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Adams County Pa. Related Historical Articles

The History of the Wills House

Elwood W. Christ

In 2000, the Borough of Gettysburg purchased the Wills House on Lincoln Square. Plans currently call for the dwelling's conversion into a museum and visitor contact station, part of Mainstreet Gettysburg's interpretive plan.

But from a historian's perspective, the commonly-used name is misleading. This three-story, brick Federal style structure was named after David Wills, a prominent 19th century Gettysburg attorney and county judge, and host of President Abraham Lincoln 138 years ago. However, when Lincoln slept in the house on November 18-19, 1863, the structure had already stood on the town's square for 47 years, and Wills had owned it for only four of them.

The Wills House was built about 1816 for Alexander Cobean, a merchant and one of the founding fathers of Adams County and the Bank of Gettysburg, now a branch of PNC. We suspect that the structure was built as a commercial building and not a private dwelling. He might have hoped it would serve as the first permanent home of the bank. It did not.

After Cobean's death, the Wills House was purchased in 1824 by the Bank of Gettysburg, who retained it for 35 years. For the first fifteen years, the building served as the home to eight stores whose proprietors were a who's who of early Gettysburg merchants Michael C. Clarkson, James Hersh, Joel B. Danner, Thomas C. Miller, George Arnold, and Samuel Witherow.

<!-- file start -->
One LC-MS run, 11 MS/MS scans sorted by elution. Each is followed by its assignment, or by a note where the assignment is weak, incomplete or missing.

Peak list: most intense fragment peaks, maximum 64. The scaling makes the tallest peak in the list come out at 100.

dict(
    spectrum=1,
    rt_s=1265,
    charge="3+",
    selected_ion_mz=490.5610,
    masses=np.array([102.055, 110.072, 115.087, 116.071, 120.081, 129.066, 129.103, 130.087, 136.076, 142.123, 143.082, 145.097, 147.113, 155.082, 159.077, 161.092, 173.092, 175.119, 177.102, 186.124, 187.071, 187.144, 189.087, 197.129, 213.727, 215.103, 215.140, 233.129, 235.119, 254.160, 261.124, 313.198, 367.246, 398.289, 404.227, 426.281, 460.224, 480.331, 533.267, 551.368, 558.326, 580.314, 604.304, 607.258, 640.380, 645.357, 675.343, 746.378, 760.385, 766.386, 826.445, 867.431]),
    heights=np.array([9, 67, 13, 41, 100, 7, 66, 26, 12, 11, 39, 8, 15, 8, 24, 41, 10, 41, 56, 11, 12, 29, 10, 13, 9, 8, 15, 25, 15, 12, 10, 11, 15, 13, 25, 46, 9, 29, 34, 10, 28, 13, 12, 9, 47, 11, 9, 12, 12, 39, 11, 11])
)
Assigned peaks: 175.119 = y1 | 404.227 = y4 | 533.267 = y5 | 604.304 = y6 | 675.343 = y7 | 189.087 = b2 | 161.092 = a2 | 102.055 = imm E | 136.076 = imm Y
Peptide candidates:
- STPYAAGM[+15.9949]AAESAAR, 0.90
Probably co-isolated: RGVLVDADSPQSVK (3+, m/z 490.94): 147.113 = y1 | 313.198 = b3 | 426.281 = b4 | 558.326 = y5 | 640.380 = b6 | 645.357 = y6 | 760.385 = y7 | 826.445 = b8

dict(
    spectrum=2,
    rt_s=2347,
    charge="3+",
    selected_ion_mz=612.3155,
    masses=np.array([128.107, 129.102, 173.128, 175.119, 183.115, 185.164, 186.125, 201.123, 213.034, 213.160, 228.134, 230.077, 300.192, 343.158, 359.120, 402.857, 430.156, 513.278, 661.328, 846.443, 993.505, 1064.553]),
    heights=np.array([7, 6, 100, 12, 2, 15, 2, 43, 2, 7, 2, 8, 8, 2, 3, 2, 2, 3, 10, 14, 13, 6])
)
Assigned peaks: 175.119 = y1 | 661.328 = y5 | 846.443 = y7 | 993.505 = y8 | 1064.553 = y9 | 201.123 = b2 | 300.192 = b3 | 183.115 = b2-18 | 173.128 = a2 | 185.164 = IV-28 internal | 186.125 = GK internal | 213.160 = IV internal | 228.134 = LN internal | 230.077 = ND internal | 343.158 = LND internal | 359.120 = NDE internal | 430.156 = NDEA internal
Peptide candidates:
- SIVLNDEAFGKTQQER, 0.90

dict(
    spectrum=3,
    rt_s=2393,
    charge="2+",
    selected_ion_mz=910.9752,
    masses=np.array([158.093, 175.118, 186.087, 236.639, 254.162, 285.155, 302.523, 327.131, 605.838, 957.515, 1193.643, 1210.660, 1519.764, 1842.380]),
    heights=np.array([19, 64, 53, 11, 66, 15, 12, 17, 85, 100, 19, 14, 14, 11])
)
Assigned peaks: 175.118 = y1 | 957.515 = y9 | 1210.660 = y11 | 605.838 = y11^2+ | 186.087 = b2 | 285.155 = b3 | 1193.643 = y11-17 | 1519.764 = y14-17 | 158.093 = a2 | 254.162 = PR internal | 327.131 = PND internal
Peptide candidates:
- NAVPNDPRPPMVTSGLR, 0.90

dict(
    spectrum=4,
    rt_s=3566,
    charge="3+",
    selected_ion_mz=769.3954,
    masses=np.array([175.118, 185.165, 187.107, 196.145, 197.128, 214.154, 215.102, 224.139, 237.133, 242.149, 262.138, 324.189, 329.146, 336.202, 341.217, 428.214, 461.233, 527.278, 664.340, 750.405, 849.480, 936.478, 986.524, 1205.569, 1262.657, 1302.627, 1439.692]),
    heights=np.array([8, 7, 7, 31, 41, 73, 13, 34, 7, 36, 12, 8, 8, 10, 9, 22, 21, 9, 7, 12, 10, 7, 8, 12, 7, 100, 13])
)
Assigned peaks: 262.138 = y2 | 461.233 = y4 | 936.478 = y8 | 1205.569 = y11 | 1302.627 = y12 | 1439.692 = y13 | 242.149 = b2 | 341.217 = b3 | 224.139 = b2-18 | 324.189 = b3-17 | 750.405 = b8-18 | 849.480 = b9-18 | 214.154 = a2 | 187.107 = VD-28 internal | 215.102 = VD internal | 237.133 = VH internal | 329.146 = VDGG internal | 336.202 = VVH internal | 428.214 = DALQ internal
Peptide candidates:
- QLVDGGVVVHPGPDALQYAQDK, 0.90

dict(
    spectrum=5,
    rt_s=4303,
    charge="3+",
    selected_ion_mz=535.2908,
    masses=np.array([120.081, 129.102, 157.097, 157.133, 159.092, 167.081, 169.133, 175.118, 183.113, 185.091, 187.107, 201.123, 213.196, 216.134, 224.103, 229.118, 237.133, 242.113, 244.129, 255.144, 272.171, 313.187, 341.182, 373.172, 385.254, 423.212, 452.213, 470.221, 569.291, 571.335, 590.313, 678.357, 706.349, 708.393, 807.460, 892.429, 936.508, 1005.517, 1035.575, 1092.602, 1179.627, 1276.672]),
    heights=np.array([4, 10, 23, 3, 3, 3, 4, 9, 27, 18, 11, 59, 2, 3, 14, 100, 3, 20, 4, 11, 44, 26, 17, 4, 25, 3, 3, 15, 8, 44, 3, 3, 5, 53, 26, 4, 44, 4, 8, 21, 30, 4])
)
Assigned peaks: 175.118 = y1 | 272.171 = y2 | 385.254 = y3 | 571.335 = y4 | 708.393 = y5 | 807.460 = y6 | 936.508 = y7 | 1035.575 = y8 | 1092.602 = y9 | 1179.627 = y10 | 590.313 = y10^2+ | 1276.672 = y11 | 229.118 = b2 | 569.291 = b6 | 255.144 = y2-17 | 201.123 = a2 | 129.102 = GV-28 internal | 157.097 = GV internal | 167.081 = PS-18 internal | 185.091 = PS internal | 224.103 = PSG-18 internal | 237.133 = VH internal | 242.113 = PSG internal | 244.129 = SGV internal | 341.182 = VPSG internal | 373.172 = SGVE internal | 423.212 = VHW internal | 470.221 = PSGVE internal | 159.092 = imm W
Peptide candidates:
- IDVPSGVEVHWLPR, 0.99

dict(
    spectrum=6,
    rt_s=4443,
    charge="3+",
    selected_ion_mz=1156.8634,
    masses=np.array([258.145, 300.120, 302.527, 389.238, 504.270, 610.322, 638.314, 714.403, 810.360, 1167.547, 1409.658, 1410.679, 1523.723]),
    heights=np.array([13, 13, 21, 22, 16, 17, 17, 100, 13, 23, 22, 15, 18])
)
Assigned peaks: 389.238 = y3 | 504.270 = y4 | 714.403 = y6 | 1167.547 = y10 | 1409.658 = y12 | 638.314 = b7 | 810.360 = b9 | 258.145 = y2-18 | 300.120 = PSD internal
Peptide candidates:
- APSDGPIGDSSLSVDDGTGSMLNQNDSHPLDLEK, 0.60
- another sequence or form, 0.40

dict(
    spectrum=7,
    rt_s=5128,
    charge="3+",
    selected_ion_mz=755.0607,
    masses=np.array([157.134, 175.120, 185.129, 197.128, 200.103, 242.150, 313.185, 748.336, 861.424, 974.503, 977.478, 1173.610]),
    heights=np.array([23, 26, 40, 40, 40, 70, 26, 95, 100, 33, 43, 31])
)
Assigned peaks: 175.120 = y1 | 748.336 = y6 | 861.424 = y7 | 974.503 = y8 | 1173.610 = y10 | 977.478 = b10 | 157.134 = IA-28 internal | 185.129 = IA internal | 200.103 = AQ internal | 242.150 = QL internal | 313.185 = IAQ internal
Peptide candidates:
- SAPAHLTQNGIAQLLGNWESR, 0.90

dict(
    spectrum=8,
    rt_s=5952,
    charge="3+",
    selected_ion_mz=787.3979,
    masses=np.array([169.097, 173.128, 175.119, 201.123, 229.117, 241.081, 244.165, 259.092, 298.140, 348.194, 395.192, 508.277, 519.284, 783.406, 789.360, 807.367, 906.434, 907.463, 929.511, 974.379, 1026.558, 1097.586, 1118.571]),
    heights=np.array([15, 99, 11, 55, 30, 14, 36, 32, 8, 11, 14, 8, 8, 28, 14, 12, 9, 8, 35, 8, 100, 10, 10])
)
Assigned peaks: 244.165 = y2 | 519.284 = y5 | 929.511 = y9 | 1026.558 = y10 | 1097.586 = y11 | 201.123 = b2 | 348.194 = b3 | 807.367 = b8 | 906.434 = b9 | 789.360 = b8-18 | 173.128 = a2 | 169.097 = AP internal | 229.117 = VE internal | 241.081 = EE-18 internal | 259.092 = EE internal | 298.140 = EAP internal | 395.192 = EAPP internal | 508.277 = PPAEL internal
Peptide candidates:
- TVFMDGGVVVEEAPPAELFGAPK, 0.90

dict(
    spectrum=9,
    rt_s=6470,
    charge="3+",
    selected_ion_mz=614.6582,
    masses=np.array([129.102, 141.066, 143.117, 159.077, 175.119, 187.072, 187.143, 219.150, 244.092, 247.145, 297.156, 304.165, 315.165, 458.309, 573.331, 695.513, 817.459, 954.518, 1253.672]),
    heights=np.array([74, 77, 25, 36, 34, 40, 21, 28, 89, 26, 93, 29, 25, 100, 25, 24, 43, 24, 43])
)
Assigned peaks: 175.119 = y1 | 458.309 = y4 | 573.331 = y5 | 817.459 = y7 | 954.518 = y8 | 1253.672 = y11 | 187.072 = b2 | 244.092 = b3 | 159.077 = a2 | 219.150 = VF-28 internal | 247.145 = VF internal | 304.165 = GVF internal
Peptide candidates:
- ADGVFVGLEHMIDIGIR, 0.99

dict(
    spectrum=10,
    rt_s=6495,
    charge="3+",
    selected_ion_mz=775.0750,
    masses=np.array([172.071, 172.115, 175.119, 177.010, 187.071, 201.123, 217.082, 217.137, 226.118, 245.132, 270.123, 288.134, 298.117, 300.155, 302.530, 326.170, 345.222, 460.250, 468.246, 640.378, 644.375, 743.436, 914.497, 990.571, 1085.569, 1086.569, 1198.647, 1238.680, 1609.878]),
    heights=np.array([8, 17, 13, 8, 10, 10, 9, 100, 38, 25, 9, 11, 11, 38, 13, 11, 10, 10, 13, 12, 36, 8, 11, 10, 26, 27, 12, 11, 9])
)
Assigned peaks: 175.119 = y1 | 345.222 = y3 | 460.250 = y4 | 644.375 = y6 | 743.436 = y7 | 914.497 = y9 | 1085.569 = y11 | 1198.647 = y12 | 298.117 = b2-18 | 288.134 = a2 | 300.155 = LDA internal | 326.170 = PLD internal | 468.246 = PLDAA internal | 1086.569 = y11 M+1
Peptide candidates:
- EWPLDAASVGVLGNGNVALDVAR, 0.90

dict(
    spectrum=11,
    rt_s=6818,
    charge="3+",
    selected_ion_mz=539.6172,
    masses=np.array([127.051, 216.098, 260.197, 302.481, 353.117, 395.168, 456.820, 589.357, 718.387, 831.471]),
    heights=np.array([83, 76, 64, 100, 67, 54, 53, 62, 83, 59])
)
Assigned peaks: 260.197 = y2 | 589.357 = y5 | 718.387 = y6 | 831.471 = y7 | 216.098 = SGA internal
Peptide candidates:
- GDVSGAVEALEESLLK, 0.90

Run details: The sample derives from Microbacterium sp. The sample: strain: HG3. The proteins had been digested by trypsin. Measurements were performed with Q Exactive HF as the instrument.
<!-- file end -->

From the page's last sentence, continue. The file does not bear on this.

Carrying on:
The year 1839 marked a transition for the Wills House. Anthony B. Kurtz, a tavern keeper, converted the building into the American Hotel, a landmark on the square for nearly nine years. In 1848, Kurtz converted the building back to a store where he and his son, Keller, operated a general store, book and stationary shop until 1855. For the next four years, the Wills House served as the home of three additional stores.

Purchased on April Fool's Day 1859, David Wills used the building as his private home and law office. In 1860 he improved his property by building a two story brick commercial structure that abutted the east end of his home. For a number of years the studio of the Tyson Brothers, two of Gettysburg's leading photographers, was located on the second floor of the "Wills Building." Wills, however, did not convert the Wills House's one store room into a parlor until 1878.

After Wills death in 1894, the Wills House was converted back to a store building, and was sold three times between 1897 and 1911. During that time, possibly as early as 1897, the first floor exterior was changed with the addition of a store front.

In 1911 Parron Ward Stallsmith, or "P. W.," purchased the building. He added new store fronts on the York Street and center square facades and gutted the first floor interior, making it one large room, the home of his New Stand Drug Store until 1936 when the business was sold to Rea and Derick, Inc. In 1953 the drug store was expanded into the Masonic Building.

After Stallsmith's death in 1955, the Wills House was purchased by Leroy E. Smith who made additional exterior alterations. Then in 1976, Smith renovated the first floor exterior, taking it back to a more nineteenth-century look. Shortly before his death, Smith sold the Wills House to the Eisenhower Society in 1986.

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